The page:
Thinking about getting into road biking? Good! I’ve got a few tips for you, which I’ve gleaned from my three years being involved in the sport. I don’t race, I just ride and have fun keeping up with my super speedy girlfriends who train a lot harder than I do!
1. Buy the best bike you can afford. I give this advice to anyone thinking about entering any sport. Why? Because having good equipment enhances the experience, lest your dreams be crushed by ill-fitting, rusted out equipment or a bike that just doesn’t meet your need. I don’t mean buy the most expensive bike you can. (Gasp!) Buy the best bike you can afford. And a pump. And padded shorts. And don’t forget your helmet, dummy. And here’s a bonus protip: If the bike shop doesn’t ask you a lot of questions to help guide your purchasing decision, go somewhere else.
2. Start slow. Now that you’ve got that bike, let it take you places. Considering that just about anyone can ride five miles, you should set a goal of riding just five or eight miles on each of your first three rides. Add a couple more miles to each of the next three rides, and so on. Use your bike computer to track mileage, big spender, or just drive your car and track mileage as you scout routes. And keep those routes fairly flat if you can; avoid big hills. You’ll get to the half-century (50-mile ride) and hill grinders soon enough, Annie Londenderry.
3. Make friends with other riders. In other words, wedge your way into the cycling community. It’s not hard. Ask your local bike shops if they do outings and organized rides. Go to Meetup.com and find a group that’s meeting in a public place. Ask your friends on Facebook if any of them ride. While I love to ride solo, I never ever would have gotten into the sport if not for my friend Kristi. The year after she caught the bike bug, my friend Laura and I bought bikes (the exact same bike as it happened!) and began riding. Kristi now outpaces both of us. She’s dedicated herself to some great causes, including the MS150, and Laura is pregnant (yay babies!). If you’re nervous about being left in the dust, ask the bike shop if they have rides that practice “no drop,” which means no cyclist will be left behind.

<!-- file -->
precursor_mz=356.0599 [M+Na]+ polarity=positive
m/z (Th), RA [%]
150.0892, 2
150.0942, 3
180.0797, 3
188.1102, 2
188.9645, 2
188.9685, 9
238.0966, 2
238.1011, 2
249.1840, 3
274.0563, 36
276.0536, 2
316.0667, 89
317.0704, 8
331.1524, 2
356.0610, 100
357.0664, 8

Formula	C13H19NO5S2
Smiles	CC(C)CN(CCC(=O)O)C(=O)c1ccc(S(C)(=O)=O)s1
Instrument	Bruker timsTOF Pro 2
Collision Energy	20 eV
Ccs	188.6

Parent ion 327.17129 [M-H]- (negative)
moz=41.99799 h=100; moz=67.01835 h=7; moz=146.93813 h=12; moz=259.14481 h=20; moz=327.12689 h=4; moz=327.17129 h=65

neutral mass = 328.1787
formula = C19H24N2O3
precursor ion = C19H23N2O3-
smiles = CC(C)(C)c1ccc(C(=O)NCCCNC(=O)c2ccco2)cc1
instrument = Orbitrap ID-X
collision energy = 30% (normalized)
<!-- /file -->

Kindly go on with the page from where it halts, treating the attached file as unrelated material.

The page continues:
4. Bring water even if you don’t think you’ll need it. You’ll be one sad panda if you have a breakdown on a lonely, tree-less country road and only one bar of cell phone service. Stay hydrated so you don’t wander aimlessly around the countryside in brightly colored spandex. I hear that scares people, but I can’t say for sure.
5. You’ll have good days. You’ll have bad days. You’ll still deserve a prize just for getting out there. Sometimes that prize is ice cream. Sometimes the endorphin rush will be enough. Sometimes it’s just a nap. Accept that 11 out of 10 therapists agree that getting some exercise is the best mental health care plan there is, so don’t beat yourself up when your legs feel like lead or your lungs just aren’t working. It happens. There are worse things.
In just three years, I’ve really come to love my bike time. It’s gotten a lot easier to justify that time for myself, and that commitment has paid off for me. I used to consider a 10-mile loop ride a nice bit of exercise, and indeed it is. But I’ve also set steadily steeper goals. Ride 20 miles before work one day last summer (I was about 30 minutes late! WORTH IT!). Ride 20 miles after work one day this year. (Did it earlier this month.) While I’ve ridden that same route in the past, I was pretty excited to feel the difference this year. That route – about 6,500 feet in elevation on rolling hills – felt so much easier to me than it ever had before. So, I’m no Amber Neben, but I have grown as a cyclist. And that feels really good.
Do you ride? Have you thought about getting into the sport? Why or why not?